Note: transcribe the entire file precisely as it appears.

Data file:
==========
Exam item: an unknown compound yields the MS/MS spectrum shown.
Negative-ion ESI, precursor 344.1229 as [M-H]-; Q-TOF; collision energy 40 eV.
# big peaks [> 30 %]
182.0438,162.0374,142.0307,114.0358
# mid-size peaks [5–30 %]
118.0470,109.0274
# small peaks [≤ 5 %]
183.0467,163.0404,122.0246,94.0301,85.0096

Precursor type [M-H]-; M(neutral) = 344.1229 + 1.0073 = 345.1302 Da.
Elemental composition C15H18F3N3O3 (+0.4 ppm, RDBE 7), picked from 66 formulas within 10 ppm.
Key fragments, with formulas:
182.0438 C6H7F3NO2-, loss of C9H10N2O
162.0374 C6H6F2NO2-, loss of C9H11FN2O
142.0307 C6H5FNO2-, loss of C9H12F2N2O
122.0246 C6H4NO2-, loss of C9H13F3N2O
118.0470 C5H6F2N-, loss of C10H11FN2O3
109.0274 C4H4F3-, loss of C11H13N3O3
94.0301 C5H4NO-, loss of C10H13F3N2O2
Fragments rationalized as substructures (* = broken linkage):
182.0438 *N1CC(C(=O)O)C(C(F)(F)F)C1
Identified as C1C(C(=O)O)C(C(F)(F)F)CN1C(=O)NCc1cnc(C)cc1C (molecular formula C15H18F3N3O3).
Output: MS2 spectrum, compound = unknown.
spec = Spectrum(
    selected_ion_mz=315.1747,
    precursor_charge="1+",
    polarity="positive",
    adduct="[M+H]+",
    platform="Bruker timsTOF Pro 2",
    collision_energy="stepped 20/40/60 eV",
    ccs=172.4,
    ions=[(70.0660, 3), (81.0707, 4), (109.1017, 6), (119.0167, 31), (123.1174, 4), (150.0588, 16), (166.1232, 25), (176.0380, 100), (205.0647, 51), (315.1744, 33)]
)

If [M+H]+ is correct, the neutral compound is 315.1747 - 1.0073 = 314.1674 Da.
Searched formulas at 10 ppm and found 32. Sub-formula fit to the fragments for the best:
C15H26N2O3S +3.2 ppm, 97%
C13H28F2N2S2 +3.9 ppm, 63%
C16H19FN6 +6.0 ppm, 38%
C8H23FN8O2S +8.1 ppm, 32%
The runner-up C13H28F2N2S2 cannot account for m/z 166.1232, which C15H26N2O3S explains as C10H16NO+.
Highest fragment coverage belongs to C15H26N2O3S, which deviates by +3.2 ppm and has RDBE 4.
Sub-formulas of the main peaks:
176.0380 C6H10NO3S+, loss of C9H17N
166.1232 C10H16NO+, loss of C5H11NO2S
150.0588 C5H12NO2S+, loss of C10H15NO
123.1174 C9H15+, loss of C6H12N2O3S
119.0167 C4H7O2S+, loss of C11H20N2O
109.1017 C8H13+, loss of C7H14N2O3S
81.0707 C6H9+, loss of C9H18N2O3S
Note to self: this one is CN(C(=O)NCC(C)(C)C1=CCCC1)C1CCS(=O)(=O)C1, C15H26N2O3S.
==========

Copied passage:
Exam item: an unknown compound yields the MS/MS spectrum shown.
Negative-ion ESI, precursor 344.1229 as [M-H]-; Q-TOF; collision energy 40 eV.
# big peaks [> 30 %]
182.0438,162.0374,142.0307,114.0358
# mid-size peaks [5–30 %]
118.0470,109.0274
# small peaks [≤ 5 %]
183.0467,163.0404,122.0246,94.0301,85.0096

Precursor type [M-H]-; M(neutral) = 344.1229 + 1.0073 = 345.1302 Da.
Elemental composition C15H18F3N3O3 (+0.4 ppm, RDBE 7), picked from 66 formulas within 10 ppm.
Key fragments, with formulas:
182.0438 C6H7F3NO2-, loss of C9H10N2O
162.0374 C6H6F2NO2-, loss of C9H11FN2O
142.0307 C6H5FNO2-, loss of C9H12F2N2O
122.0246 C6H4NO2-, loss of C9H13F3N2O
118.0470 C5H6F2N-, loss of C10H11FN2O3
109.0274 C4H4F3-, loss of C11H13N3O3
94.0301 C5H4NO-, loss of C10H13F3N2O2
Fragments rationalized as substructures (* = broken linkage):
182.0438 *N1CC(C(=O)O)C(C(F)(F)F)C1
Identified as C1C(C(=O)O)C(C(F)(F)F)CN1C(=O)NCc1cnc(C)cc1C (molecular formula C15H18F3N3O3).
Output: MS2 spectrum, compound = unknown.
spec = Spectrum(
    selected_ion_mz=315.1747,
    precursor_charge="1+",
    polarity="positive",
    adduct="[M+H]+",
    platform="Bruker timsTOF Pro 2",
    collision_energy="stepped 20/40/60 eV",
    ccs=172.4,
    ions=[(70.0660, 3), (81.0707, 4), (109.1017, 6), (119.0167, 31), (123.1174, 4), (150.0588, 16), (166.1232, 25), (176.0380, 100), (205.0647, 51), (315.1744, 33)]
)

If [M+H]+ is correct, the neutral compound is 315.1747 - 1.0073 = 314.1674 Da.
Searched formulas at 10 ppm and found 32. Sub-formula fit to the fragments for the best:
C15H26N2O3S +3.2 ppm, 97%
C13H28F2N2S2 +3.9 ppm, 63%
C16H19FN6 +6.0 ppm, 38%
C8H23FN8O2S +8.1 ppm, 32%
The runner-up C13H28F2N2S2 cannot account for m/z 166.1232, which C15H26N2O3S explains as C10H16NO+.
Highest fragment coverage belongs to C15H26N2O3S, which deviates by +3.2 ppm and has RDBE 4.
Sub-formulas of the main peaks:
176.0380 C6H10NO3S+, loss of C9H17N
166.1232 C10H16NO+, loss of C5H11NO2S
150.0588 C5H12NO2S+, loss of C10H15NO
123.1174 C9H15+, loss of C6H12N2O3S
119.0167 C4H7O2S+, loss of C11H20N2O
109.1017 C8H13+, loss of C7H14N2O3S
81.0707 C6H9+, loss of C9H18N2O3S
Note to self: this one is CN(C(=O)NCC(C)(C)C1=CCCC1)C1CCS(=O)(=O)C1, C15H26N2O3S.